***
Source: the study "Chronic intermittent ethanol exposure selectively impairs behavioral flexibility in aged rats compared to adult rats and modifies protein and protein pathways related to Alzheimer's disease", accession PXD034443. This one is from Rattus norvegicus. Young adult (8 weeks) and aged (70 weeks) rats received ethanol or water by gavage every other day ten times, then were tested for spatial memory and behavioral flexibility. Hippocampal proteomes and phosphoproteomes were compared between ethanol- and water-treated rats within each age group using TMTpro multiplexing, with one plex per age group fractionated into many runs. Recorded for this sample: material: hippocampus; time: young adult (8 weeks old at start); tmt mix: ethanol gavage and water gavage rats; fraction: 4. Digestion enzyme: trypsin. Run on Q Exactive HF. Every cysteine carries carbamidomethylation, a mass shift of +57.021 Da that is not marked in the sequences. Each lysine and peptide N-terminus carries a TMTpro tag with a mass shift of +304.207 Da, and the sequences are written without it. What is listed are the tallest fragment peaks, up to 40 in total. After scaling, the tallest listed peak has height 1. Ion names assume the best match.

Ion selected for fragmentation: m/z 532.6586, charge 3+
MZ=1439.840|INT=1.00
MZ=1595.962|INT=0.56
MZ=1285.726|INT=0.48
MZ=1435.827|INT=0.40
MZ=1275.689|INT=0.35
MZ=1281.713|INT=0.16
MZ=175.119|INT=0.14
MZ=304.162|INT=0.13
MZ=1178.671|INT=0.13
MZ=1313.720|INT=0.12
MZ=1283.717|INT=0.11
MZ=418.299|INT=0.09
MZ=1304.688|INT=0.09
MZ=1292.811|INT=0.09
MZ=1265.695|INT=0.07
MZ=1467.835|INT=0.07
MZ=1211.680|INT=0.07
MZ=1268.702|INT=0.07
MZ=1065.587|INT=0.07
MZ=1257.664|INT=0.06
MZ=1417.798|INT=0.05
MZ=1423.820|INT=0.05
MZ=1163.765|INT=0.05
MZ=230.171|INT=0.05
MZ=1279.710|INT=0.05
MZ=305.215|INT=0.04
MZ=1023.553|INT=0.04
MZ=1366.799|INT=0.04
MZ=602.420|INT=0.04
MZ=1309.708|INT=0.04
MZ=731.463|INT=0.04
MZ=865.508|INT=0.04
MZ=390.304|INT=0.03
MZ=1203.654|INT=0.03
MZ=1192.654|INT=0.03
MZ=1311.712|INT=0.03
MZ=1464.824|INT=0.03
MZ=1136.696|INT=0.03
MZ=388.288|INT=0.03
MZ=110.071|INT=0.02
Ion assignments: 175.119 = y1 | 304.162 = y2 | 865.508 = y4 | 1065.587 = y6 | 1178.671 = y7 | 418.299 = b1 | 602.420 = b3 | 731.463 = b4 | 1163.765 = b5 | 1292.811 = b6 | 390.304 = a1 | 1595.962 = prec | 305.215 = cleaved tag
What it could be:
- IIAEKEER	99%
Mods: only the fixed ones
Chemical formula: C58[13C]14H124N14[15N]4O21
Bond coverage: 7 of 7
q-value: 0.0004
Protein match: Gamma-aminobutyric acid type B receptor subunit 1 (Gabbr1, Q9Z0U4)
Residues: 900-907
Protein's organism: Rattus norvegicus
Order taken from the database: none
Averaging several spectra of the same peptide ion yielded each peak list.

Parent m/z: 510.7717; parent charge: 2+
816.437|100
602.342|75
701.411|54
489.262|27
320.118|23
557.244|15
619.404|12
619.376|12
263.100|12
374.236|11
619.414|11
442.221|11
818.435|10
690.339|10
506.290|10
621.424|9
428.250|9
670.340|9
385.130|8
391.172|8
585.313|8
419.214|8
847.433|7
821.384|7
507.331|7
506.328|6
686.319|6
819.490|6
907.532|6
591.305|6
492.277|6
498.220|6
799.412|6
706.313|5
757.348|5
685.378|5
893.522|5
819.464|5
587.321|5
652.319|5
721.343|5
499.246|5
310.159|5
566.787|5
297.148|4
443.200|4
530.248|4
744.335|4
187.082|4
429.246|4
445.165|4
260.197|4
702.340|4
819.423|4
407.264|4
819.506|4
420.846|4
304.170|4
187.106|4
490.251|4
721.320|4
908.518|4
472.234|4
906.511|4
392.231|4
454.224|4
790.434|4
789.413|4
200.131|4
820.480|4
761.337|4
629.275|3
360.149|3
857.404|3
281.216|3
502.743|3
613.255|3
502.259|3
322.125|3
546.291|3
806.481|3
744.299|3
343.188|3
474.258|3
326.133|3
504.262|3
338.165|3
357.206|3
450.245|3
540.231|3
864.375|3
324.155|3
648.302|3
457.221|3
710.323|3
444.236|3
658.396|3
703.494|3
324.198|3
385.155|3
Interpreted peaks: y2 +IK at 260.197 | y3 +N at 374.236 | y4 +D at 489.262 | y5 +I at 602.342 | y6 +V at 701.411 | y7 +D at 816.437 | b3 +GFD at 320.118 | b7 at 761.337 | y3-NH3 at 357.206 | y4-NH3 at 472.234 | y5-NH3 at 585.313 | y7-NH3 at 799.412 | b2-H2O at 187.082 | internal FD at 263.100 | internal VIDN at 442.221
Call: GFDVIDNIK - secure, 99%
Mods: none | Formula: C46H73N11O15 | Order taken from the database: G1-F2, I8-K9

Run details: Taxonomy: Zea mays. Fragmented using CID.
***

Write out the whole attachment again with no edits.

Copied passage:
Source: the study "Chronic intermittent ethanol exposure selectively impairs behavioral flexibility in aged rats compared to adult rats and modifies protein and protein pathways related to Alzheimer's disease", accession PXD034443. This one is from Rattus norvegicus. Young adult (8 weeks) and aged (70 weeks) rats received ethanol or water by gavage every other day ten times, then were tested for spatial memory and behavioral flexibility. Hippocampal proteomes and phosphoproteomes were compared between ethanol- and water-treated rats within each age group using TMTpro multiplexing, with one plex per age group fractionated into many runs. Recorded for this sample: material: hippocampus; time: young adult (8 weeks old at start); tmt mix: ethanol gavage and water gavage rats; fraction: 4. Digestion enzyme: trypsin. Run on Q Exactive HF. Every cysteine carries carbamidomethylation, a mass shift of +57.021 Da that is not marked in the sequences. Each lysine and peptide N-terminus carries a TMTpro tag with a mass shift of +304.207 Da, and the sequences are written without it. What is listed are the tallest fragment peaks, up to 40 in total. After scaling, the tallest listed peak has height 1. Ion names assume the best match.

Ion selected for fragmentation: m/z 532.6586, charge 3+
MZ=1439.840|INT=1.00
MZ=1595.962|INT=0.56
MZ=1285.726|INT=0.48
MZ=1435.827|INT=0.40
MZ=1275.689|INT=0.35
MZ=1281.713|INT=0.16
MZ=175.119|INT=0.14
MZ=304.162|INT=0.13
MZ=1178.671|INT=0.13
MZ=1313.720|INT=0.12
MZ=1283.717|INT=0.11
MZ=418.299|INT=0.09
MZ=1304.688|INT=0.09
MZ=1292.811|INT=0.09
MZ=1265.695|INT=0.07
MZ=1467.835|INT=0.07
MZ=1211.680|INT=0.07
MZ=1268.702|INT=0.07
MZ=1065.587|INT=0.07
MZ=1257.664|INT=0.06
MZ=1417.798|INT=0.05
MZ=1423.820|INT=0.05
MZ=1163.765|INT=0.05
MZ=230.171|INT=0.05
MZ=1279.710|INT=0.05
MZ=305.215|INT=0.04
MZ=1023.553|INT=0.04
MZ=1366.799|INT=0.04
MZ=602.420|INT=0.04
MZ=1309.708|INT=0.04
MZ=731.463|INT=0.04
MZ=865.508|INT=0.04
MZ=390.304|INT=0.03
MZ=1203.654|INT=0.03
MZ=1192.654|INT=0.03
MZ=1311.712|INT=0.03
MZ=1464.824|INT=0.03
MZ=1136.696|INT=0.03
MZ=388.288|INT=0.03
MZ=110.071|INT=0.02
Ion assignments: 175.119 = y1 | 304.162 = y2 | 865.508 = y4 | 1065.587 = y6 | 1178.671 = y7 | 418.299 = b1 | 602.420 = b3 | 731.463 = b4 | 1163.765 = b5 | 1292.811 = b6 | 390.304 = a1 | 1595.962 = prec | 305.215 = cleaved tag
What it could be:
- IIAEKEER	99%
Mods: only the fixed ones
Chemical formula: C58[13C]14H124N14[15N]4O21
Bond coverage: 7 of 7
q-value: 0.0004
Protein match: Gamma-aminobutyric acid type B receptor subunit 1 (Gabbr1, Q9Z0U4)
Residues: 900-907
Protein's organism: Rattus norvegicus
Order taken from the database: none
Averaging several spectra of the same peptide ion yielded each peak list.

Parent m/z: 510.7717; parent charge: 2+
816.437|100
602.342|75
701.411|54
489.262|27
320.118|23
557.244|15
619.404|12
619.376|12
263.100|12
374.236|11
619.414|11
442.221|11
818.435|10
690.339|10
506.290|10
621.424|9
428.250|9
670.340|9
385.130|8
391.172|8
585.313|8
419.214|8
847.433|7
821.384|7
507.331|7
506.328|6
686.319|6
819.490|6
907.532|6
591.305|6
492.277|6
498.220|6
799.412|6
706.313|5
757.348|5
685.378|5
893.522|5
819.464|5
587.321|5
652.319|5
721.343|5
499.246|5
310.159|5
566.787|5
297.148|4
443.200|4
530.248|4
744.335|4
187.082|4
429.246|4
445.165|4
260.197|4
702.340|4
819.423|4
407.264|4
819.506|4
420.846|4
304.170|4
187.106|4
490.251|4
721.320|4
908.518|4
472.234|4
906.511|4
392.231|4
454.224|4
790.434|4
789.413|4
200.131|4
820.480|4
761.337|4
629.275|3
360.149|3
857.404|3
281.216|3
502.743|3
613.255|3
502.259|3
322.125|3
546.291|3
806.481|3
744.299|3
343.188|3
474.258|3
326.133|3
504.262|3
338.165|3
357.206|3
450.245|3
540.231|3
864.375|3
324.155|3
648.302|3
457.221|3
710.323|3
444.236|3
658.396|3
703.494|3
324.198|3
385.155|3
Interpreted peaks: y2 +IK at 260.197 | y3 +N at 374.236 | y4 +D at 489.262 | y5 +I at 602.342 | y6 +V at 701.411 | y7 +D at 816.437 | b3 +GFD at 320.118 | b7 at 761.337 | y3-NH3 at 357.206 | y4-NH3 at 472.234 | y5-NH3 at 585.313 | y7-NH3 at 799.412 | b2-H2O at 187.082 | internal FD at 263.100 | internal VIDN at 442.221
Call: GFDVIDNIK - secure, 99%
Mods: none | Formula: C46H73N11O15 | Order taken from the database: G1-F2, I8-K9

Run details: Taxonomy: Zea mays. Fragmented using CID.